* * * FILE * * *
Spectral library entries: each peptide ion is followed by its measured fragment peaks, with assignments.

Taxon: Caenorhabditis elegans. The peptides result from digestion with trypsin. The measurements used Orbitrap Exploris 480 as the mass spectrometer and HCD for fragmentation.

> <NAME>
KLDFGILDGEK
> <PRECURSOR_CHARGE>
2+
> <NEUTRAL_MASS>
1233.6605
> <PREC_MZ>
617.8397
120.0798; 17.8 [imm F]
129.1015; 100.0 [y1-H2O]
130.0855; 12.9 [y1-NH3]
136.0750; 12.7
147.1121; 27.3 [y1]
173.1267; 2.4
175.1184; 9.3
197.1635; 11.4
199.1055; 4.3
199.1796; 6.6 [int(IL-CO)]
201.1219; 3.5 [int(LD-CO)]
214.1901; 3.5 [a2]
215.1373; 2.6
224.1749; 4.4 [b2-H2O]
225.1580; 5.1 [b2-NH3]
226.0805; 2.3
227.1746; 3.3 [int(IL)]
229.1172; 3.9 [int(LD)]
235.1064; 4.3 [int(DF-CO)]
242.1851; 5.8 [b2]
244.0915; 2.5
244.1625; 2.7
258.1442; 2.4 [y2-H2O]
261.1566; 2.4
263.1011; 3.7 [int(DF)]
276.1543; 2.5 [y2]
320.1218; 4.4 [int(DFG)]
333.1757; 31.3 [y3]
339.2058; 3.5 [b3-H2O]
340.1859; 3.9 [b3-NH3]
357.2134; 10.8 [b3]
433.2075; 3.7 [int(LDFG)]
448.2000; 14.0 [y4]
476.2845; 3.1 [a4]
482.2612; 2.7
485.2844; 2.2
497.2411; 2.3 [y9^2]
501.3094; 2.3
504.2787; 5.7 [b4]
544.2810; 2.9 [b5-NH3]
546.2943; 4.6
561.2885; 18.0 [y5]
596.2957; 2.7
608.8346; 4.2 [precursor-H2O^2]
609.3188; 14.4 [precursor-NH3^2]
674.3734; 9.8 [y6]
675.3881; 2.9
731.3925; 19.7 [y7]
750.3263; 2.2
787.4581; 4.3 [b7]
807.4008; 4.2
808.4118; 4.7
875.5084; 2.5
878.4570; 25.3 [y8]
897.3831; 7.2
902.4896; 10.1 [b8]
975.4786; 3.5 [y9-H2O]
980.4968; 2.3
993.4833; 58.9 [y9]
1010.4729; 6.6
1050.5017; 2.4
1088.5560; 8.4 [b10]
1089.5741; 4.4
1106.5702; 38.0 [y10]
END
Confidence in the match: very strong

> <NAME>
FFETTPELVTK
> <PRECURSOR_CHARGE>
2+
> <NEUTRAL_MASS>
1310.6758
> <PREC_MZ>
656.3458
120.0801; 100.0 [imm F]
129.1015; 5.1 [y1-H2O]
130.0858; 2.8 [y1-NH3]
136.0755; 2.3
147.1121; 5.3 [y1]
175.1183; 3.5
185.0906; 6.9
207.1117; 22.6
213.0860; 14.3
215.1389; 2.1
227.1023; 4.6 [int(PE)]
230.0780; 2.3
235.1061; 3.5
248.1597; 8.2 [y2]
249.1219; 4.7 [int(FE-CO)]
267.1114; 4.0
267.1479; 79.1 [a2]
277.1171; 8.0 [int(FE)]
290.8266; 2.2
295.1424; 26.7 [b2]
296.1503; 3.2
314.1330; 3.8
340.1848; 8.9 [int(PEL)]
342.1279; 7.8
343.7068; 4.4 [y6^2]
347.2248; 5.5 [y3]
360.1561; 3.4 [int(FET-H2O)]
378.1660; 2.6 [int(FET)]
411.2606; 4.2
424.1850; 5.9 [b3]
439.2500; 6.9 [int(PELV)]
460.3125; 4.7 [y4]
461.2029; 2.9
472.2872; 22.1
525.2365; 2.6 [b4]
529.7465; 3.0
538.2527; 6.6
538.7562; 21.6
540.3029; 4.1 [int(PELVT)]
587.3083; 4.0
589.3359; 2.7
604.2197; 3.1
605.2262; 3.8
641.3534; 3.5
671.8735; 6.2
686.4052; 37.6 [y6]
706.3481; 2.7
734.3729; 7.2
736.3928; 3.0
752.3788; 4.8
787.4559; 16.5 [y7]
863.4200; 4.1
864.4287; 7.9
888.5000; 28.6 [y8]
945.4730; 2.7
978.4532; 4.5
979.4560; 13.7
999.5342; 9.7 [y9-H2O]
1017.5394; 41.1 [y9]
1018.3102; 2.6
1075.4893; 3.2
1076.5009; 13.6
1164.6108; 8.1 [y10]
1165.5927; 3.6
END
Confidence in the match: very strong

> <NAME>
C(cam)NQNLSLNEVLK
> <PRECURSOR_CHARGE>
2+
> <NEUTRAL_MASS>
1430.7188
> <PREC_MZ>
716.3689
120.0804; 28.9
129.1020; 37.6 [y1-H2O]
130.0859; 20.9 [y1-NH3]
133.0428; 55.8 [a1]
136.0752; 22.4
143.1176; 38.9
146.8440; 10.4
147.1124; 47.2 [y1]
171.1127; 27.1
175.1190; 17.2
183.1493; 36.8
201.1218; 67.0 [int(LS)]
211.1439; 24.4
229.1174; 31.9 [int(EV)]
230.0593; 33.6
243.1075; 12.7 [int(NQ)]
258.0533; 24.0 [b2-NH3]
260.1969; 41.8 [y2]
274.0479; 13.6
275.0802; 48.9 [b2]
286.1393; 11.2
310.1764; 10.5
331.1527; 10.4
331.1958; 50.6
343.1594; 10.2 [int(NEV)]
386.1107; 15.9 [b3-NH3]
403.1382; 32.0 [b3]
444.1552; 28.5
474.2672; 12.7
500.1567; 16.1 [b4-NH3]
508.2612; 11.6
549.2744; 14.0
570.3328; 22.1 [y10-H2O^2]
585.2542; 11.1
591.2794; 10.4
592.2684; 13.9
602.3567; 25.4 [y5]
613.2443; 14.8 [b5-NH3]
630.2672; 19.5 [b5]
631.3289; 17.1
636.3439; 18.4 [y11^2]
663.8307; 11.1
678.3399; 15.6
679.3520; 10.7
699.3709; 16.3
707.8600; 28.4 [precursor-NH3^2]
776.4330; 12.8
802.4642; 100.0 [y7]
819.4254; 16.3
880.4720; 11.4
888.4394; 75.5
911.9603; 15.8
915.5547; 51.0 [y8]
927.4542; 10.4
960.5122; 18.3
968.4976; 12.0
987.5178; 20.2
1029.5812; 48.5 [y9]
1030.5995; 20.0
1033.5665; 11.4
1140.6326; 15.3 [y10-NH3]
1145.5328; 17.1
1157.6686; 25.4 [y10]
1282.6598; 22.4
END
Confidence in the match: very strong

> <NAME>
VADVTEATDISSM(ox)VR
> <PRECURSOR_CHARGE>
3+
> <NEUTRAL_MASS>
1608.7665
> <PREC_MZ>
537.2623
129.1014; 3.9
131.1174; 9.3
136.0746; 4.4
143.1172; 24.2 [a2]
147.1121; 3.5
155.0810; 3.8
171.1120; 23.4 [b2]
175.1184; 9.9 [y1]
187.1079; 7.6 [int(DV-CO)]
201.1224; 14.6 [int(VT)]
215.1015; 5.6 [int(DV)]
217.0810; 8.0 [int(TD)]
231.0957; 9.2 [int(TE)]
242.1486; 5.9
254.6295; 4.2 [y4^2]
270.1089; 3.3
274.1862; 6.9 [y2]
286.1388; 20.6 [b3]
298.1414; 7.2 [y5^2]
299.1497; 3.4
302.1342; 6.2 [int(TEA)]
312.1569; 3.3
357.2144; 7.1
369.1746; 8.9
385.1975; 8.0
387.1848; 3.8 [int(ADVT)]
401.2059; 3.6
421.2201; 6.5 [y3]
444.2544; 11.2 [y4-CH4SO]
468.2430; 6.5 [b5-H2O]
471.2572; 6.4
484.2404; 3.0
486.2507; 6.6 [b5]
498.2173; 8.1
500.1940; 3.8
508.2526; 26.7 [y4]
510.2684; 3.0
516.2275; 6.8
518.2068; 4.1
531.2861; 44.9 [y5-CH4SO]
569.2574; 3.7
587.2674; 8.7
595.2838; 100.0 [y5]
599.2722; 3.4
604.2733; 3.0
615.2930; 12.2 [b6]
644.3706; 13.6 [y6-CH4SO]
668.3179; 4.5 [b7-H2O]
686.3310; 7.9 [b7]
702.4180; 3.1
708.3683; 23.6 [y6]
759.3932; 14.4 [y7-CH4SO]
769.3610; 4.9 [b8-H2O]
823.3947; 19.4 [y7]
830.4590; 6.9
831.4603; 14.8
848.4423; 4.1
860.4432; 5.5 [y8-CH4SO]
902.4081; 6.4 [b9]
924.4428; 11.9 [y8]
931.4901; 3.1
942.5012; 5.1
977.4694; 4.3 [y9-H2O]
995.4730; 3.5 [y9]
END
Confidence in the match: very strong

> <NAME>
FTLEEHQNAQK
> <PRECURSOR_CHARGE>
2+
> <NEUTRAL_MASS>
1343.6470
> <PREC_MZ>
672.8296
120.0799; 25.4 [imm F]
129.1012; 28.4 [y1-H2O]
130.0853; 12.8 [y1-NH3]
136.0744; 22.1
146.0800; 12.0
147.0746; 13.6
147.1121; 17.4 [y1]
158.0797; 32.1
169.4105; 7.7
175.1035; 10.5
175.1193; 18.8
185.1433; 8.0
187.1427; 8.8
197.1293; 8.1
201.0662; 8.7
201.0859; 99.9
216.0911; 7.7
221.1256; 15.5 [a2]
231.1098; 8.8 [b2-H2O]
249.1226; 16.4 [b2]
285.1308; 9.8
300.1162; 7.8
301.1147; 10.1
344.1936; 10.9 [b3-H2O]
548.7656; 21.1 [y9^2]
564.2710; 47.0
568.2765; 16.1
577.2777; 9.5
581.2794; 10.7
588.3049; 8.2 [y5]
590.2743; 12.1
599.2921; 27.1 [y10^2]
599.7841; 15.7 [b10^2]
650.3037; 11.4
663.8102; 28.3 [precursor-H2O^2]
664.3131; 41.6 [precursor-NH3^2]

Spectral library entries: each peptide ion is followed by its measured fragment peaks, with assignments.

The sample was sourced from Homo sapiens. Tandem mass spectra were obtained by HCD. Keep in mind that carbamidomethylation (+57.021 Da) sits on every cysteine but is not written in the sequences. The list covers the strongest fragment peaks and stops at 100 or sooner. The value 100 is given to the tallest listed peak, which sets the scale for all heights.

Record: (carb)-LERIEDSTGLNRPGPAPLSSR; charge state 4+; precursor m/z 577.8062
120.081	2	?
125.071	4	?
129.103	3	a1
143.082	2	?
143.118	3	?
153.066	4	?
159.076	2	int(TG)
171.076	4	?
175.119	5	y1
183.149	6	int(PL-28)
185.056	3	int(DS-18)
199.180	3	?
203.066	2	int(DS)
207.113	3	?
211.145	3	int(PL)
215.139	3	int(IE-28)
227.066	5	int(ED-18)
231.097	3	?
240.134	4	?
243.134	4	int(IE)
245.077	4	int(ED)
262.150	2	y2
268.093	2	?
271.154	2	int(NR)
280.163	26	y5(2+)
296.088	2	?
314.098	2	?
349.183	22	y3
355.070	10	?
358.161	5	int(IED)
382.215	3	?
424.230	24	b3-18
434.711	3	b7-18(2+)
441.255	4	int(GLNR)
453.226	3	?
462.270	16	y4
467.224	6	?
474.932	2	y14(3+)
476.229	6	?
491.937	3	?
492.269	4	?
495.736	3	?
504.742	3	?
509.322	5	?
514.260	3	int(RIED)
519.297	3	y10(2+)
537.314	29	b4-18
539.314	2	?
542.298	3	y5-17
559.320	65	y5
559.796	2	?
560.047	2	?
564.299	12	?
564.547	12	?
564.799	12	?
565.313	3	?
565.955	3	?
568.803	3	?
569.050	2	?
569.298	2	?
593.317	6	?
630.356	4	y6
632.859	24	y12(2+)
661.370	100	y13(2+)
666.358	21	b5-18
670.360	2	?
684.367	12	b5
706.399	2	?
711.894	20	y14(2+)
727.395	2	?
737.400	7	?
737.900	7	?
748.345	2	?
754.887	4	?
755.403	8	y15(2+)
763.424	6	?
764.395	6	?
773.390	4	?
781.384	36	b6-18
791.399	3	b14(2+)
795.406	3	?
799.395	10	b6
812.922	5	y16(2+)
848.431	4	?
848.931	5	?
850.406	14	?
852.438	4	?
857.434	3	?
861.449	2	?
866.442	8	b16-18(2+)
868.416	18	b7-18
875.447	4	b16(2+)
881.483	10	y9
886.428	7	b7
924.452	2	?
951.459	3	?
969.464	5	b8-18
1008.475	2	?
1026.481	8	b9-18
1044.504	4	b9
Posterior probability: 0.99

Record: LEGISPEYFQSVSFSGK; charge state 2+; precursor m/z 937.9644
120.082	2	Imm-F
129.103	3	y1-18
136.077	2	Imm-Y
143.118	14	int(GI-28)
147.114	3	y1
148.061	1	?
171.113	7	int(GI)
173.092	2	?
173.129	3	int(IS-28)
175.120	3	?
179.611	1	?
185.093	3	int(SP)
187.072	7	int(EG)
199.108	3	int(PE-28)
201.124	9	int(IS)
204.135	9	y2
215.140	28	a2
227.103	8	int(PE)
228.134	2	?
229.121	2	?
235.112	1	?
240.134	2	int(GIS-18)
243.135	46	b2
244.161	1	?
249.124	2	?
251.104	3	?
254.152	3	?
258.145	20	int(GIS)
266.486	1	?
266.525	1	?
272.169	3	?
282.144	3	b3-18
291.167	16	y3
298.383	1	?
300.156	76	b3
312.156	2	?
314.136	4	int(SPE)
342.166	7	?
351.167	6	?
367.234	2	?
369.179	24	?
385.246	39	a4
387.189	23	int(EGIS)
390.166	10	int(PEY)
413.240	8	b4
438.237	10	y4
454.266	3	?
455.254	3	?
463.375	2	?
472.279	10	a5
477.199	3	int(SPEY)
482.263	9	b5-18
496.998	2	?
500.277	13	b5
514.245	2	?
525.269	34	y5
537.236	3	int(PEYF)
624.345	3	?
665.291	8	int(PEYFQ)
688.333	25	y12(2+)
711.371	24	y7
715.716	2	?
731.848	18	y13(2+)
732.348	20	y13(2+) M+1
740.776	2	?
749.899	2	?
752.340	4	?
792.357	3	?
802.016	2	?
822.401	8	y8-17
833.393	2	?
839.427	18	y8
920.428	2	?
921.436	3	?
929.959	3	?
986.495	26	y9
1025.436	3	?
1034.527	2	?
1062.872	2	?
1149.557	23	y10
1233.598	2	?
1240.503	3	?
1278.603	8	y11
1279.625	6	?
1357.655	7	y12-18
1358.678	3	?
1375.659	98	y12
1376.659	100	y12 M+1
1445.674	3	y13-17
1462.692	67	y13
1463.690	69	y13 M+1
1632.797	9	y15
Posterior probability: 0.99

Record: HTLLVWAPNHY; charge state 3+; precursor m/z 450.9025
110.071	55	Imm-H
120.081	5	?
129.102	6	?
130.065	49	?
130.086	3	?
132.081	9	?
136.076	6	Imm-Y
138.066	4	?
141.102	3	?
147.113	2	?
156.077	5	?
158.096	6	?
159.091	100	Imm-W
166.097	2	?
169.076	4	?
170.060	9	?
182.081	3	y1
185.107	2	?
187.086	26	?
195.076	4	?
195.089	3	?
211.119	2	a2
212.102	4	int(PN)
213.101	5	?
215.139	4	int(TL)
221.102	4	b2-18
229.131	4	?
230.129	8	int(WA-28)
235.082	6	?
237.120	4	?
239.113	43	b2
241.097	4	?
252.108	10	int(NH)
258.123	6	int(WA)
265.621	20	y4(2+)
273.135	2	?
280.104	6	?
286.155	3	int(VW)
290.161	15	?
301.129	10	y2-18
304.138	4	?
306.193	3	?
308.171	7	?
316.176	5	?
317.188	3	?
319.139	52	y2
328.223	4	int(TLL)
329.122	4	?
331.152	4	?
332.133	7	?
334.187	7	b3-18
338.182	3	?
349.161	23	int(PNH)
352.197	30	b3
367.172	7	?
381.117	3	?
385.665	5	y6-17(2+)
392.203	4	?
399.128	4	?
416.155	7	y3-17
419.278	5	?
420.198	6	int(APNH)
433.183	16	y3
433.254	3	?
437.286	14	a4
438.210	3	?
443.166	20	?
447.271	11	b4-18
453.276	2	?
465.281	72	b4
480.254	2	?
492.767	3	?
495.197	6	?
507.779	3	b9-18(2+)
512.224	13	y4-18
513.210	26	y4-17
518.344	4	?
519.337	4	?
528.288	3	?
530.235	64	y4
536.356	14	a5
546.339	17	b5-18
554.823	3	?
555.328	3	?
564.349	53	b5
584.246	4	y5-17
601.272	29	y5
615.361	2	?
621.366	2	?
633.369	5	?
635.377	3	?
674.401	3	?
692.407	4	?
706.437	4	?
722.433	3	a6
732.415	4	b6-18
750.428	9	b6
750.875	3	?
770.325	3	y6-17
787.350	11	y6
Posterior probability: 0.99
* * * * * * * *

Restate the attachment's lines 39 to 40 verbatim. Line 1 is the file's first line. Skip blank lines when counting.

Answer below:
339.2058; 3.5 [b3-H2O]
340.1859; 3.9 [b3-NH3]